Twitter has announced it will introduce updates to prevent tweets from disappearing when a user’s timeline auto-refreshes. In a tweet posted on 22 September,…
As tech reviewer, I’ve done the worst possible thing before penning this review: I read other journalists’ thoughts of the Acer Swift 3.
Usually, that’s a bad thing. Usually, others influence your thoughts or make you second guess your opinions. Often reading reviews beforehand rather shapes a review into something that you wouldn’t normally pen yourself. But this time, I’ve actually gained a bit of clarity.
Let me explain.
A few reviews I’ve perused suggest that the Acer Swift 3 is just another basement ultraportable trying its heart out to be a MacBook Pro. Others suggest that it misses a bevy of bells and whistles you usually find on a device like this. But I can’t agree. In fact, the Acer Swift 3 may be the most balanced device I’ve reviewed all year.
Let’s start with the aesthetics.
So yes, it might resemble a MacBook slightly, with its dark keys, piano-black bezels and shiny metal body, but it does have a few key differences. For one, it runs Windows. Besides that, obnoxious Acer logos are visible on the lid and at the bottom bezel. While “SWIFT” is unceremoniously chiselled into the hinge of the machine. All this makes it distinctive, but it’s not what I’d call ugly.
There’s also a fingerprint reader on the lower right hand side of the keyboard — perfect for insta-logon. And yes, it performed admirably when my hands were clean and dry. And that backlit keyboard certainly adds to the drama of the laptop when using it at night. Clicking away on it, the feel is decent, although travel is notably limited.
The trackpad is also finished in the machine’s body colour, and provides positive feel. But mistakenly left- or right-clicking happens far too often. You’ll soon lose confidence in the feel of the pad, and glance down before clicking, hindering your work flow.
In its rose gold finish, I enjoyed staring at my review unit for unnatural amounts of time. There’s a decidedly pleasing balance of contrasts going on here too, between the black and the pink. Notably, the machine also comes in a dark blue, cheap silver and Beyonce gold.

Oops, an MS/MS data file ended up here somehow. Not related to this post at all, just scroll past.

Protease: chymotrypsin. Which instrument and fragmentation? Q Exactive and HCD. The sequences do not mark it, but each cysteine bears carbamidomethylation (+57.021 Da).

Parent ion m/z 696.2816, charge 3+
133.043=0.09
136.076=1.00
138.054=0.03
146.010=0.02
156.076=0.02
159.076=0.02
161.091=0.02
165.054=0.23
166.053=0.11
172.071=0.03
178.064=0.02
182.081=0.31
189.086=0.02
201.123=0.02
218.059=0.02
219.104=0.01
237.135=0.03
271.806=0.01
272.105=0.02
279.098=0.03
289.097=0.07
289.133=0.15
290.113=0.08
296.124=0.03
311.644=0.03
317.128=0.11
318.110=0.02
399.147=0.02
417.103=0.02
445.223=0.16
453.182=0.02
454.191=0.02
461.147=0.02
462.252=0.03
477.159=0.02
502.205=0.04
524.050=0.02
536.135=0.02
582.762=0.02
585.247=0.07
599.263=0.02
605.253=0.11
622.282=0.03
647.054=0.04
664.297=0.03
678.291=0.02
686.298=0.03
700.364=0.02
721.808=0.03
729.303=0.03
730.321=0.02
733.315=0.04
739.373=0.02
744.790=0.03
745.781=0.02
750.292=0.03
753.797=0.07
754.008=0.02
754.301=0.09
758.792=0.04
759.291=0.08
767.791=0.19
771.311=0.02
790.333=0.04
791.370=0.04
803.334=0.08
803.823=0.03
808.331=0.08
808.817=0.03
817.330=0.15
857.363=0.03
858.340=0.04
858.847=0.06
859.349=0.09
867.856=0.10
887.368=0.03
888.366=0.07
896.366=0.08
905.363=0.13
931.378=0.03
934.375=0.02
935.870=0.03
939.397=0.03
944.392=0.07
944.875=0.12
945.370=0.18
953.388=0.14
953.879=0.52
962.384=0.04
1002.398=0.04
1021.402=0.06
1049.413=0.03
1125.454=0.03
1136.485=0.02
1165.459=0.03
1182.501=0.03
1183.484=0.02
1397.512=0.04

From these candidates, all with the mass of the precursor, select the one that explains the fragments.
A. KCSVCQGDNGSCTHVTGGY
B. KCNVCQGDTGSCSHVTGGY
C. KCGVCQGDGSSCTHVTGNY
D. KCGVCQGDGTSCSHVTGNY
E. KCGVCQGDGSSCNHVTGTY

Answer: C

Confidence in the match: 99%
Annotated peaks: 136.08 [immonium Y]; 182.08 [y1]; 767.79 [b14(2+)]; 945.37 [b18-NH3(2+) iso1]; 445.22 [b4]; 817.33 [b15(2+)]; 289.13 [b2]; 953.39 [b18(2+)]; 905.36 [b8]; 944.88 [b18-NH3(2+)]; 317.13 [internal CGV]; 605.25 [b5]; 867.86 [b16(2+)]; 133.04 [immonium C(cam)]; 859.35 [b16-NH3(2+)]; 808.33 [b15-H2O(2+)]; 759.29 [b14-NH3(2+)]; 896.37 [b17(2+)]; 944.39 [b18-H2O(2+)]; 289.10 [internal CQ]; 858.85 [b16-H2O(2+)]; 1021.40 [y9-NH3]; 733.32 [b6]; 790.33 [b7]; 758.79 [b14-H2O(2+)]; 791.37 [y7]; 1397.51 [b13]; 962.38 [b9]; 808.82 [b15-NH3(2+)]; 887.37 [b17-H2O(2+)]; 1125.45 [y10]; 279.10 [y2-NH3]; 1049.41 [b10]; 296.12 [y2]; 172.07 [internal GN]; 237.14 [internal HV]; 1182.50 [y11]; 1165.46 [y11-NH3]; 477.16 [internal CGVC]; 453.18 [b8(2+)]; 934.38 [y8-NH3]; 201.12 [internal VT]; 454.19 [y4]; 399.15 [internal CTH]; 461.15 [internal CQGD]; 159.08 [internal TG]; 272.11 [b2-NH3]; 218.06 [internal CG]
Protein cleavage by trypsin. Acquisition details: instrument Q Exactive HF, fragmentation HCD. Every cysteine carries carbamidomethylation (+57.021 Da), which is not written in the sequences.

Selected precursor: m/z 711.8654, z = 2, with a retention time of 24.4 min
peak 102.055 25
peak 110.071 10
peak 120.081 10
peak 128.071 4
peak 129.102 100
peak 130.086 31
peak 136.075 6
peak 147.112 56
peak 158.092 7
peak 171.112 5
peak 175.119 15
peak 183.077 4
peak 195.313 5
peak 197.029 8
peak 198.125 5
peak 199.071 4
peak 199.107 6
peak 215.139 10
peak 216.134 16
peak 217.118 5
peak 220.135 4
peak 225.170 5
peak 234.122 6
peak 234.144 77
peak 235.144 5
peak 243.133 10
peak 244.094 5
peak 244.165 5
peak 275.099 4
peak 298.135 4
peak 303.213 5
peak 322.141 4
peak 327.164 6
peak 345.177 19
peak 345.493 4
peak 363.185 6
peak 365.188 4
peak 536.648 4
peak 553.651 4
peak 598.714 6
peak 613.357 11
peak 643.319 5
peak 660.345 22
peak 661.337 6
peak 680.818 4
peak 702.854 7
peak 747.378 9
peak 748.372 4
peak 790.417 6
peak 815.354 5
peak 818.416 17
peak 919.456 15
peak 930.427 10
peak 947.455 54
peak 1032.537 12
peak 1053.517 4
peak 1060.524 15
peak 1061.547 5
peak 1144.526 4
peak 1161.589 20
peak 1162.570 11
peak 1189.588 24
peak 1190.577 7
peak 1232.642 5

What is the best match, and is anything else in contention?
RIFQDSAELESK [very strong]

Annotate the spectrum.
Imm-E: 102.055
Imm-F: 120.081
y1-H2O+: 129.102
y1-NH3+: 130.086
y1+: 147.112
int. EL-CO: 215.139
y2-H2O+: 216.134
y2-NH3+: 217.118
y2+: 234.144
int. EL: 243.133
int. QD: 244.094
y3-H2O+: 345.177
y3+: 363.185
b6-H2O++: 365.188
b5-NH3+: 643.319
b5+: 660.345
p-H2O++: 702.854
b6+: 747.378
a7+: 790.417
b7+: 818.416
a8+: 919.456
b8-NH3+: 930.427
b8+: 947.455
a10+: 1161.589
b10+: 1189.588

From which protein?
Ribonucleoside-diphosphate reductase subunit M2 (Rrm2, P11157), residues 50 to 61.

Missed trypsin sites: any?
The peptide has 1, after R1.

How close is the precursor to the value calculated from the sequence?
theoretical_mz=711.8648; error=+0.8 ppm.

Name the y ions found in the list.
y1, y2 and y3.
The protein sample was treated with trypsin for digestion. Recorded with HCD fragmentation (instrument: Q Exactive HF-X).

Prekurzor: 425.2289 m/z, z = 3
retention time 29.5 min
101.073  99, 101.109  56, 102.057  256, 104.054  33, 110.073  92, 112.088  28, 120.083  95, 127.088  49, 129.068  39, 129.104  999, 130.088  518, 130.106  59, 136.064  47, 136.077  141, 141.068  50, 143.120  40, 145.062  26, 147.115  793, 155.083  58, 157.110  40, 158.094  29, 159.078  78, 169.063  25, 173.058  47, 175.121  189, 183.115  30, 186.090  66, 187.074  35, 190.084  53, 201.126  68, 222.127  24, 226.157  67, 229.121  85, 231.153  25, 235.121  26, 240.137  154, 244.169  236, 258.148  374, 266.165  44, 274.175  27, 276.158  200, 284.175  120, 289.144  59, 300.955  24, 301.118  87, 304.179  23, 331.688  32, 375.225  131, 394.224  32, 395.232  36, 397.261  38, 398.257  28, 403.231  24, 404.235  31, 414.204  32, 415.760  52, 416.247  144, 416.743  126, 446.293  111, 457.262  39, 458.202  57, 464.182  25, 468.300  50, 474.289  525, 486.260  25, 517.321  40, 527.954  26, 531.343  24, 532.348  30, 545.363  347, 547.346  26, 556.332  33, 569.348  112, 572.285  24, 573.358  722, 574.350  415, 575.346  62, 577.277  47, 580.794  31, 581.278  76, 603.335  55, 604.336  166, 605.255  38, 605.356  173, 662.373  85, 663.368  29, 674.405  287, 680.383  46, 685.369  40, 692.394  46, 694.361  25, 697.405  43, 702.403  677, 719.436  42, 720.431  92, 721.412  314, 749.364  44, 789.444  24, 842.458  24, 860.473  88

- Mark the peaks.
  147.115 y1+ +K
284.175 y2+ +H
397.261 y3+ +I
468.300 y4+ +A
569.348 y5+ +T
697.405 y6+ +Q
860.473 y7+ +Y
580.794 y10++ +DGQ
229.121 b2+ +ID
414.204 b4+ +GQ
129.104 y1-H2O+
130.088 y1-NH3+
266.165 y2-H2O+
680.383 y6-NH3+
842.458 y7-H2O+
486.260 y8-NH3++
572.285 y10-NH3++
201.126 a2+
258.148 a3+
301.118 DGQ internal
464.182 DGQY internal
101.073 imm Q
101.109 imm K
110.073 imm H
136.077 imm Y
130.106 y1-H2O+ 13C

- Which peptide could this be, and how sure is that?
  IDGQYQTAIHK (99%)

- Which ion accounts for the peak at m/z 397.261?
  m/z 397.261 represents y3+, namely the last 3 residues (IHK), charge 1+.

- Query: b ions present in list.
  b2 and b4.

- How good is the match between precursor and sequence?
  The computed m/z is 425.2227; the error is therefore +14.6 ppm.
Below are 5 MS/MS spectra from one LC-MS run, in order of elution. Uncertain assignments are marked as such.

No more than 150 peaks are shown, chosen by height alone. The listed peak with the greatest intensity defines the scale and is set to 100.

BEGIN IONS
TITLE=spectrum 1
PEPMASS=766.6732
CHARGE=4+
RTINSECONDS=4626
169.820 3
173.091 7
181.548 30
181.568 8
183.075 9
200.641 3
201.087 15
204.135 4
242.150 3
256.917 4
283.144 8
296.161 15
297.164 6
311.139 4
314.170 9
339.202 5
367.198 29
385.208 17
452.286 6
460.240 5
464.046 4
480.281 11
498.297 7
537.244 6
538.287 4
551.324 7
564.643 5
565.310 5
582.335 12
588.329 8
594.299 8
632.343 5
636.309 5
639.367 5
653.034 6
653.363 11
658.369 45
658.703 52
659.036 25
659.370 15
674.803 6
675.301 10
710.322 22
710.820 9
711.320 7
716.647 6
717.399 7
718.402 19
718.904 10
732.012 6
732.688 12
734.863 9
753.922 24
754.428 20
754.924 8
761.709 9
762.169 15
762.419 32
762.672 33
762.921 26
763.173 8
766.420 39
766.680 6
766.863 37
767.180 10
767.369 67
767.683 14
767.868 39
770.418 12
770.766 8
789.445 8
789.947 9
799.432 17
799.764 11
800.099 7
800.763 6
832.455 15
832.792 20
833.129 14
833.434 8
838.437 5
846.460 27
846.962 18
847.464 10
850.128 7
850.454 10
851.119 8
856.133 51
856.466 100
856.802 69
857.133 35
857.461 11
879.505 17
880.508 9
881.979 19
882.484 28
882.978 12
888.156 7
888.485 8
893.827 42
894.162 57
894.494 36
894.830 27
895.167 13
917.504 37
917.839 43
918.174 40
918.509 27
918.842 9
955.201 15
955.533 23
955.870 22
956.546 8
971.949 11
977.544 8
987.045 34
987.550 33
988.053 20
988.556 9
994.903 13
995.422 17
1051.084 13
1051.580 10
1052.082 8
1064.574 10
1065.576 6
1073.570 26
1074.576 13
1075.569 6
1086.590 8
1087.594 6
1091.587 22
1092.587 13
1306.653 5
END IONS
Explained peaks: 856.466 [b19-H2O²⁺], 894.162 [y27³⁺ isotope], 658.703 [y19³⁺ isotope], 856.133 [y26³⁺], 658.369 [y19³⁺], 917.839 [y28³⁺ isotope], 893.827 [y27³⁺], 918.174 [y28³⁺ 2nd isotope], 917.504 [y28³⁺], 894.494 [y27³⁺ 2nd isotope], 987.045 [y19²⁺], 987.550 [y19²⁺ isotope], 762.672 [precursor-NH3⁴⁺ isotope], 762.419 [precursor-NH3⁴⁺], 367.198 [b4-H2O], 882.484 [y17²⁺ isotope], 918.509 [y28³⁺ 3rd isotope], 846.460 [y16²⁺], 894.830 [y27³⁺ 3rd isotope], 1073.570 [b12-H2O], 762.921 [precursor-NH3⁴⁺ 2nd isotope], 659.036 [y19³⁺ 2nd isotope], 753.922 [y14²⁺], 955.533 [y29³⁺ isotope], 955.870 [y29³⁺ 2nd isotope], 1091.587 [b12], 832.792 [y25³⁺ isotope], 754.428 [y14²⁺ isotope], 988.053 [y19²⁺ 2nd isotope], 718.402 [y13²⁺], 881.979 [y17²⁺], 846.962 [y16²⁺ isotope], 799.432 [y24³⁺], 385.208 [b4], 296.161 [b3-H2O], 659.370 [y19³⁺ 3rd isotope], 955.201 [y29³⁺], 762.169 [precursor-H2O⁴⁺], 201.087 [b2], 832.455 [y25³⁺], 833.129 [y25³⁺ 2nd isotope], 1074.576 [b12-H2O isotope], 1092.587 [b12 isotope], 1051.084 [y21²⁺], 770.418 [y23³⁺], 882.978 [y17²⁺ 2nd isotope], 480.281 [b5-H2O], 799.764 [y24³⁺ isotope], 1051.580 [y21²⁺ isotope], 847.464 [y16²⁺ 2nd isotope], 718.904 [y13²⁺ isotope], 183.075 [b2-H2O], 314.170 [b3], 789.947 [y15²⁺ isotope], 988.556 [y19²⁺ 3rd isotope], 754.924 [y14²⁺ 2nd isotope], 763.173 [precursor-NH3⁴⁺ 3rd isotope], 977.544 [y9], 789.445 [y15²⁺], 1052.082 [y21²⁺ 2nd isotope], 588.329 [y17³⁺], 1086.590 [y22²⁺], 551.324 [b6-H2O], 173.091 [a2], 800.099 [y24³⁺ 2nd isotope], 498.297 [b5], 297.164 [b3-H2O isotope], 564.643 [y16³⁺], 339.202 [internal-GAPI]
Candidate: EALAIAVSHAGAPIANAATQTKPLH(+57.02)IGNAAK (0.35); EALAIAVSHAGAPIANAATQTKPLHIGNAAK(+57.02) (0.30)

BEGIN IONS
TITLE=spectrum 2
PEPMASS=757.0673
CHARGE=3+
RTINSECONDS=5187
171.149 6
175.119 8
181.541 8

Its dainty styling matches its small footprint too. The screen is just 14-inches from corner to corner, which reduces the laptop’s size in-bag and on-lap. It’s compact enough to sit on an economy class seat tray, while light enough to not snap it in half.
Internally, the review version of the Acer Swift 3 featured a 14-inch 1920×1080 screen, a 7th generation Intel Core i7, 8GB of RAM, a 500GB SSD and integrated Intel 620 graphics. That sentence will please you if you’re more interested in battery life than raw performance.
You’re not going to enjoy editing a heavy Premiere project on it, but you’ll get away with more than three Firefox instances, Google Play Music, Google Chrome running TweetDeck and a multi-chat program at the same time. It’s perfect for multitaskers, but less so for heavy content editors.
During my usage, the biggest hindrance in the specs sheet is that RAM figure, and you’ll be hitting the 8GB mark fairly often if you’re a heavy multitasker. But the Core i7 and SSD do well to buzz through multiple windows, tabs and programs without a hitch.
You’ll be able to game, sure, but you’ll need to stick to the likes of CS:GO, Spelunky or BroForce — think low-GPU demand or 2D titles. But you’re not interested in this machine for gaming, right?
Let’s talk about it’s biggest feature: its battery life.
Lugging the device to IFA in Berlin, I spent a good few hours with the Swift 3 away from a power outlet. It performed admirably, and I could regularly squeeze seven hours out of the battery with around 30% charge remaining. This is with brightness turned up slightly, mind. Enabling Windows 10’s power saver function also helps, managing the CPU speed more effectively. And even with this setting on, the Core i7 ploughed through the likes of TweetDeck — usually a pain in the neck for any processor.
Charging the machine is also a swift affair (pun not intended). The power brick may be small, but I could charge the device in under three hours without issue. It’s also quick to wake from standby, which means you’ll be more inclined to simply shut its lid than power it off — much like a MacBook.
The screen has a wide brightness range that adds to the above figure, but it does show a discomforting amount of backlight bleed. It’s the biggest indication that the Swift 3 isn’t quite as premium as other laptops in its category.
Heat isn’t an issue either. The i7 isn’t a hot-headed chip, and thanks to the lack of a mechanical drive, the Acer Swift 3 never hit uncomfortably warm temperatures. The metal body also did a good job distributing the heat across the chassis, acting like a massive heatsink.
But let’s talk price: a number that often makes or breaks devices.
At R10 499, the Acer Swift 3 at its lowest price point boasts remarkable value. The review device, offering slightly higher specs will be more expensive, but the specs sheet of the other Swifts aren’t embarrassing at all.
Currently, it’s difficult to find my review variant in the country, and that’s a damn shame. Thankfully, Acer has set up an online shop in South Africa, so expect the device to feature on its roster in the coming weeks.
Verdict: There are very few things I hate about the Acer Swift 3. Backlight bleed is its major issue, while 16GB of RAM would’ve been slightly more welcome for someone who runs way too many tasks simultaneously. But in terms of its design, features and aesthetic qualities, it’s a brilliant machine for anyone looking for a budget travel ultraportable that will last the day. But if it’s grunt and overall feel that you want, there are other devices that give the user more.